Tucked away behind your wheels, brake calipers are something you don’t usually think about unless something goes wrong. Often, it’s not until the brake pedal feels soft or your brakes make a weird squeaking noise that the need to maintain them becomes clear.
Here’s what exactly the calipers do and what you need to do to keep them in working order.
In a disc brake system, which most modern cars have, the pads are the parts of the brake that actually contact the rotor, which is fixed to the wheel. The caliper (the red component pictured here) is the device that holds the brake pads in place allowing them to be clamped down on the disc.
There are two-piston and four-piston systems, which are slightly different, but the basic idea is the same: pressing the brakes triggers the calipers to move the pads toward the spinning rotor, generating friction that brings your car to a stop.
What Causes Brake Calipers to go Bad?
Your brake pads and rotors will need to be replaced more often than your calipers, but neglecting them can hurt the calipers too. Worn pads can allow heat buildup that could warp your rotors and your calipers, so if you notice signs that your brake pads are worn, get them replaced promptly.
A caliper piston or caliper slide that is damaged can also cause problems. The damage could come from excessive heat buildup or from the impact of an accident, but it can also happen naturally over time. Salt, sand, dirt and road grime can corrode the parts as well, either weakening them or causing them to seize up.
How Do You Maintain Brake Calipers?
Proper maintenance of your calipers ensures that when you press the brake pedal, the system can easily move the pads toward the rotors to slow down your car. Start by checking that every component is clean, including the calipers, pistons and slides. Regular car washes are always a good idea and can help prevent corrosive substances from sitting on your brakes or undercarriage for too long. Soap, water and brushes can go a long way toward getting rid of everyday dirt buildup, or you can use a brake cleaner for more persistent grease and grime.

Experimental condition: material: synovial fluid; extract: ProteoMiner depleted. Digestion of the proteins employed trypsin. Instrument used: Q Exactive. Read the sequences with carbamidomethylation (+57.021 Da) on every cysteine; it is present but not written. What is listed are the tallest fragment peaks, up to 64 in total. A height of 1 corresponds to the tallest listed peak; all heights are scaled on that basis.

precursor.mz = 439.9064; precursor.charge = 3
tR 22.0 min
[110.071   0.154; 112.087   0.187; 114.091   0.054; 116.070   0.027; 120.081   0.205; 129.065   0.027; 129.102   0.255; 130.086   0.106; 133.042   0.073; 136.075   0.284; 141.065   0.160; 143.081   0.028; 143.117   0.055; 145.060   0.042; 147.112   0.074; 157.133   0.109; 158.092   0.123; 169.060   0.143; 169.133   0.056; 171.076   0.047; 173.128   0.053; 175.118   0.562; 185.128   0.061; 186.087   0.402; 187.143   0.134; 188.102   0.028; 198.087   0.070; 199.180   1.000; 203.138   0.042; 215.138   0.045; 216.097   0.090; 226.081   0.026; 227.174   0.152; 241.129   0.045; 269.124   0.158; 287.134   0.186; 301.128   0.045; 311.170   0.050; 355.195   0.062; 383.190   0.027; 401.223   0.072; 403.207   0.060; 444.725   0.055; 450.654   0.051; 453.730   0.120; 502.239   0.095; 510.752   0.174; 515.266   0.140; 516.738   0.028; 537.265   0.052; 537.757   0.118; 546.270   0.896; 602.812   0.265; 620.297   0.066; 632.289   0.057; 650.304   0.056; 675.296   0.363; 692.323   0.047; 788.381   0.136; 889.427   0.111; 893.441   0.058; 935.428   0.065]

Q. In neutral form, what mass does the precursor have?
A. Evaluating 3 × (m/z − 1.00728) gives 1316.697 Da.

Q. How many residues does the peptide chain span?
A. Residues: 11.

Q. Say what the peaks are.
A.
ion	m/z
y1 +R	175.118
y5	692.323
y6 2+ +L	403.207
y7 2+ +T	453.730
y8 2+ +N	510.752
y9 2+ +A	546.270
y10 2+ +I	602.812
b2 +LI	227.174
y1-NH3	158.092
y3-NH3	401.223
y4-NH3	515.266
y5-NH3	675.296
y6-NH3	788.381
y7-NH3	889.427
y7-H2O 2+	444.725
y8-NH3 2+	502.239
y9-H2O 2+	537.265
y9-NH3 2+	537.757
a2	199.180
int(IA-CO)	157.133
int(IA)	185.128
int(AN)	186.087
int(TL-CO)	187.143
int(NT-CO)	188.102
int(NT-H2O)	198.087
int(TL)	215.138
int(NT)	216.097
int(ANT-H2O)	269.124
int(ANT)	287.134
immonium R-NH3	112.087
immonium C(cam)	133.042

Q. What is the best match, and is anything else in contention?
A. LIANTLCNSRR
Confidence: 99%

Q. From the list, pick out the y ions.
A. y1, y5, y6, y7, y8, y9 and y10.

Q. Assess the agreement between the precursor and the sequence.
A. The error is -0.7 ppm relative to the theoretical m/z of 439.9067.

Once everything is clean, it will need to be lubricated. Since there’s a significant amount of friction involved in braking — and that friction creates heat — it’s important to use a lubricant designed specifically for your brakes and calipers. This will keep all the moving parts moving and your brakes working properly.
How often you perform maintenance on your calipers depends on several factors. Do you live where it snows, with salt-covered roads? Do you spend a lot of time in dirty environments like cities or off-road in the mud? A good rule is to perform maintenance once a year or every 12,000 miles, but the harsher your driving conditions are, the more often your brake calipers may need some love.
A little time spent now on maintenance not only ensures proper brake function but also helps to avoid costly repairs.
Check out all the brake products available on NAPA Online, or trust one of our 17,000 NAPA AutoCare locations for routine maintenance and repairs. For more information on how to take care of your brake calipers, chat with a knowledgeable expert at your local NAPA AUTO PARTS store.
Photo courtesy Flickr.
Nicole Wakelin covers the automotive industry as a freelance journalist for a variety of outlets. Her work includes news pieces, podcasts, radio, written reviews, and video reviews. She can be found in The Boston Globe, CarGurus, BestRide, US News and World Report, and AAA along with lifestyle blogs like Be Car Chic, The Other PTA, and She Buys Cars. She is active on social media with a large following on both Twitter and Instagram and currently serves as Vice President of the New England Motor Press Association.